MEMPHIS, Tenn. — Tiana Pyles remembers how a piece of Orange Mound’s identity was lost when the W.C. Handy Theater was ground into dust in 2012.

The theater, which was built in 1946 in the first neighborhood in the South to allow African-Americans to buy homes and property, attracted entertainers ranging from Count Basie to the Bar-Kays.

“My grandmother used to talk about all the acts that used to come to the theater, one of our historic landmarks,” said Pyles, who is executive director of the Orange Mound Community Development Corporation.

Unfortunately, blight and neglect caused that landmark to be lost to the bulldozer. Which Pyles understands.

But if that becomes the fate of the Mid-South Coliseum, which closed in 2006, Pyles, as well as Jerome Robinson and other Orange Mound residents, won’t quite understand that.

“My parents, they met there, and my grandmother used to enjoy the wrestling matches there. This is definitely a staple of Orange Mound,” Pyles said. “It provided some jobs for us, and Liberty Land (an amusement park located on the Mid-South Fairgrounds that closed in 2005) did so as well.

“But with Liberty Land gone, and the Coliseum not up and running, that has affected us economically. I think it would be great for us to have a venue that we don’t have to run either to (Southaven) Mississippi or downtown, to enjoy.”

“I think the coliseum is a celebration of the Orange Mound community because it is an icon of our neighborhood,” said Robinson, a resident who is on the board of the Coliseum Coalition, which is working to preserve the structure.

“It was the first integrated facility in the region, and this is a place where our community can raise the bar and give our kids hope.right now our kids are an afterthought.”

However, the fate of the coliseum, which was built in 1963 and was the place where legends such as the Beatles and Elvis Presley performed, is in limbo. The city recently decided to pay $500,000 to mothball the arena as it plans to build a sports complex around it.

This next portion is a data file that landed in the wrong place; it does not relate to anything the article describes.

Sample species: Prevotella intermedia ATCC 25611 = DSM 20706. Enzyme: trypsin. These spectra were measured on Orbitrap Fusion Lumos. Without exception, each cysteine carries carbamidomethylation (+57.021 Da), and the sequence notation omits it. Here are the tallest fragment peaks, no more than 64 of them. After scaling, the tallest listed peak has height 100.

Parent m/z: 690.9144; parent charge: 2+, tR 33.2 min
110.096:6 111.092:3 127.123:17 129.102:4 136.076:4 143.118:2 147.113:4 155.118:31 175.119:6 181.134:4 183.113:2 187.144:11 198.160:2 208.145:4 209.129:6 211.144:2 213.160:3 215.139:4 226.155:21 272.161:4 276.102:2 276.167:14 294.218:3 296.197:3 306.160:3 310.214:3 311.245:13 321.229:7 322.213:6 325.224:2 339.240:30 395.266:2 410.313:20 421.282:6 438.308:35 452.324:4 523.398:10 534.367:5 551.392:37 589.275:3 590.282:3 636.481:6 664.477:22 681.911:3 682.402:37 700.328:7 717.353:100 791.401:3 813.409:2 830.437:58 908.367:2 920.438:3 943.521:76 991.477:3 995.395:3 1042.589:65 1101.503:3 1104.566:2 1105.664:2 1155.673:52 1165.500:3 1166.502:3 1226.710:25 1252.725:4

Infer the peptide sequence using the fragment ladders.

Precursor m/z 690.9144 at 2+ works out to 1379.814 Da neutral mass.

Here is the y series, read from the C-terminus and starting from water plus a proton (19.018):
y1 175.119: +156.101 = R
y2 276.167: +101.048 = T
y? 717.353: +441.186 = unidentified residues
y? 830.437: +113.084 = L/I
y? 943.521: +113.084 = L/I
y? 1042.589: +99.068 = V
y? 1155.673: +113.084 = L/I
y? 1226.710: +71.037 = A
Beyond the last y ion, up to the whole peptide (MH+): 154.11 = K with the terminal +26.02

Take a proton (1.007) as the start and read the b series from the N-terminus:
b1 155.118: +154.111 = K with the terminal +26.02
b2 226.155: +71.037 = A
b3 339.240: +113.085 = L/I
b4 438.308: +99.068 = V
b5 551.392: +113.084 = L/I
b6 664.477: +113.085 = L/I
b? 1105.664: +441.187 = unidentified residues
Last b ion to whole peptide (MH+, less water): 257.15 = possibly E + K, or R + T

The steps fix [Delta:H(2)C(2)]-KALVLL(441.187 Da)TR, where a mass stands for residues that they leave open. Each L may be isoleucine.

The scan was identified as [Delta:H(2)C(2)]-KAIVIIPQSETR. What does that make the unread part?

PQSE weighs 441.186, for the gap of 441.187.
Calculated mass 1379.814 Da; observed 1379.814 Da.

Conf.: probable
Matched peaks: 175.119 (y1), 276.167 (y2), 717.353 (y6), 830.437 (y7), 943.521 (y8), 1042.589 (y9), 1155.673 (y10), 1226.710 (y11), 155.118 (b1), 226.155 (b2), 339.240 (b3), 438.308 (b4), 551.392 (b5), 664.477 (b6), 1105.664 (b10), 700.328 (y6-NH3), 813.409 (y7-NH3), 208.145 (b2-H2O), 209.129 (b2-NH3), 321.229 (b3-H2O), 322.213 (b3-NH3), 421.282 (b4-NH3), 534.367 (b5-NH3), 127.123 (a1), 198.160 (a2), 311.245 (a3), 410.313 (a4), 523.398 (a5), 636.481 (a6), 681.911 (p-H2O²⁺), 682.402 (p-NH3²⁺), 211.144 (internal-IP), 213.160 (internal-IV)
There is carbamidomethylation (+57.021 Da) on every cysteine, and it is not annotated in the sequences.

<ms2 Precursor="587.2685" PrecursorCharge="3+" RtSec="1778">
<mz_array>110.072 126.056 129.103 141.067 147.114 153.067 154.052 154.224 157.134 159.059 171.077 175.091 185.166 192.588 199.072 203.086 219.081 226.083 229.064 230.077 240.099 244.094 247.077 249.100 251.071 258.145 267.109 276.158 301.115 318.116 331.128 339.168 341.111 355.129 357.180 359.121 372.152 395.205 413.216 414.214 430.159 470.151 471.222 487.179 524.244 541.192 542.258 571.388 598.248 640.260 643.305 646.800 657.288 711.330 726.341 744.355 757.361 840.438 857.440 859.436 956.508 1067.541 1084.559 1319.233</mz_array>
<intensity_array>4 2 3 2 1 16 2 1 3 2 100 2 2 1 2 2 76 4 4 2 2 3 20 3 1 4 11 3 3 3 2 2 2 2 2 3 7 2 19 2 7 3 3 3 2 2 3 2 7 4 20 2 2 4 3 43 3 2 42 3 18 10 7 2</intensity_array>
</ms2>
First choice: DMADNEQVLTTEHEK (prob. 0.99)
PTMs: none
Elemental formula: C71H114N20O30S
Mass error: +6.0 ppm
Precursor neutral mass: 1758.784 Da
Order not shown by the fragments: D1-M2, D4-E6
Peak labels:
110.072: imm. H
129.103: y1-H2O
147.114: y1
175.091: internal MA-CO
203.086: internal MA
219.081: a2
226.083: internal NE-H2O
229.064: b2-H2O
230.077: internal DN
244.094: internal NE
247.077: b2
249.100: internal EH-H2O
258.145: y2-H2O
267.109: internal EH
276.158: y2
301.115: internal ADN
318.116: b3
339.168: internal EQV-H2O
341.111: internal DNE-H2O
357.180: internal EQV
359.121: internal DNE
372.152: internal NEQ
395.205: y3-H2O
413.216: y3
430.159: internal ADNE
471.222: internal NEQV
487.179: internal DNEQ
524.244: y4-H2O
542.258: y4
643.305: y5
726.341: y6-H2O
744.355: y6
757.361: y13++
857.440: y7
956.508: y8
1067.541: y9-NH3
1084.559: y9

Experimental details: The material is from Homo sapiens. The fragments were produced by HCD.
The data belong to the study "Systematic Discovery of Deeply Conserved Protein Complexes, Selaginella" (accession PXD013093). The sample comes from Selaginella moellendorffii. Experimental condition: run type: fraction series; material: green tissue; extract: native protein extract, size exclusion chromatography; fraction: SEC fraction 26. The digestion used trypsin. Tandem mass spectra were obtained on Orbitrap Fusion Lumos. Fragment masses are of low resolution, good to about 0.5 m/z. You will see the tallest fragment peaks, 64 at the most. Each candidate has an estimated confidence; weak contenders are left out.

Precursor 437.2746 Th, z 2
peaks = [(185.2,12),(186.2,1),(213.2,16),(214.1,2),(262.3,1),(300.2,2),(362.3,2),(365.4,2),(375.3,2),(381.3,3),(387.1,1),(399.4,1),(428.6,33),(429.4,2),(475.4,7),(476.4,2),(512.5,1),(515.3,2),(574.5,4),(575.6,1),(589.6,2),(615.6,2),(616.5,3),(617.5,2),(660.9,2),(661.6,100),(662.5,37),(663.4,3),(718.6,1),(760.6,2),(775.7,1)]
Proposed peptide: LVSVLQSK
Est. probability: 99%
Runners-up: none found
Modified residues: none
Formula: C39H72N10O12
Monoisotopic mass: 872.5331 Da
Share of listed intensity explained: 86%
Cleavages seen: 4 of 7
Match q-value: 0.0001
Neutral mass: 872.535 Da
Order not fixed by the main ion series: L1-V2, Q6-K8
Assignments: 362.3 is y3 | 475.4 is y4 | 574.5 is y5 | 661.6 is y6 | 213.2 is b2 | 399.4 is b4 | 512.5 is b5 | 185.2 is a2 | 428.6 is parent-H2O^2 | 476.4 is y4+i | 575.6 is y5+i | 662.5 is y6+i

But that decision vexes members of the coalition, which had already done its own estimates and plans on costs to preserve and renovate it.

No doubt, the structure has historical significance. It is, after all, on the National Register of Historic Places. And Pyles and others hope the city’s decision to mothball the coliseum is a move to buy itself time to find the best way to repurpose it, and not to demolish it.

That’s because for Orange Mound residents like Pyles and Robinson, saving the coliseum not only means saving a piece of the neighborhood’s heritage. It means reviving a bit of its sustenance, as well.

They have a point.

In that area, a place where people work multiple jobs, the median household income is around $32,000 a year. At the least, a repurposed coliseum might expose youths to job possibilities from fairs or whatever venues that can be created there — not to mention entrepreneurial opportunities that they could spawn.

“I’m glad that the city is finding ways and funds to do things to support us, but it does not feel like it (the sports complex) is really for us, not all the way,” Pyles said. “So, I feel the coliseum is more for us.it sits in such a strategic place, and it would be wonderful to keep it not just for us, but for the other surrounding communities.

“We have to look at the socioeconomics of where we are now, and how we can change that. With these venues, people will be exposed to what kind of jobs they might want to do.”

Robinson said that when the coliseum was operating, youths in the neighborhood would pick up various forms of work, like unloading trucks before performances.

“It creates exposure to opportunities that they might not otherwise see,” Robinson said.

Of course, the future of the Mid-South Coliseum remains complicated. Estimates on the costs of renovating it range from $25 million, from the coliseum coalition, and $40 million from the city.

Then there’s the overwhelming question of whether a non-compete clause with the FedEx Forum, which requires it to sign off on any events held in other venues, will be a roadblock, because if it views concerts or other coliseum events as competing with forum events, it can refuse.

To many, that arrangement alone is a heavy shackle on any future for the coliseum. Robinson, however, is more optimistic.

“Concerts aren’t getting bigger,” he said. “They’re becoming more niche.”

Yet while skepticism abounds as to whether reviving the coliseum is worth a try, the city should, at least, consider what such a revival could do for the heritage and the sustenance of Orange Mound. Because when it comes to its fate, that community should not be treated as an inconvenience or an afterthought.

“I see what the city is trying to do, and I know they’re torn,” Pyles said. “But this reminds me of the W.C. Handy Theater.a lot of our history is being lost.

“Now I understand that everything can’t be saved, but if the Sears building can come back the way that it did, then that gives me hope for anything. Hopefully this (mothballing) provides enough time to find some innovative funding for the coliseum, because the sportsplex is not the same.

“It’s a wonderful reminder from our past, headed into our future.”


Information from: The Commercial Appeal, http://www.commercialappeal.com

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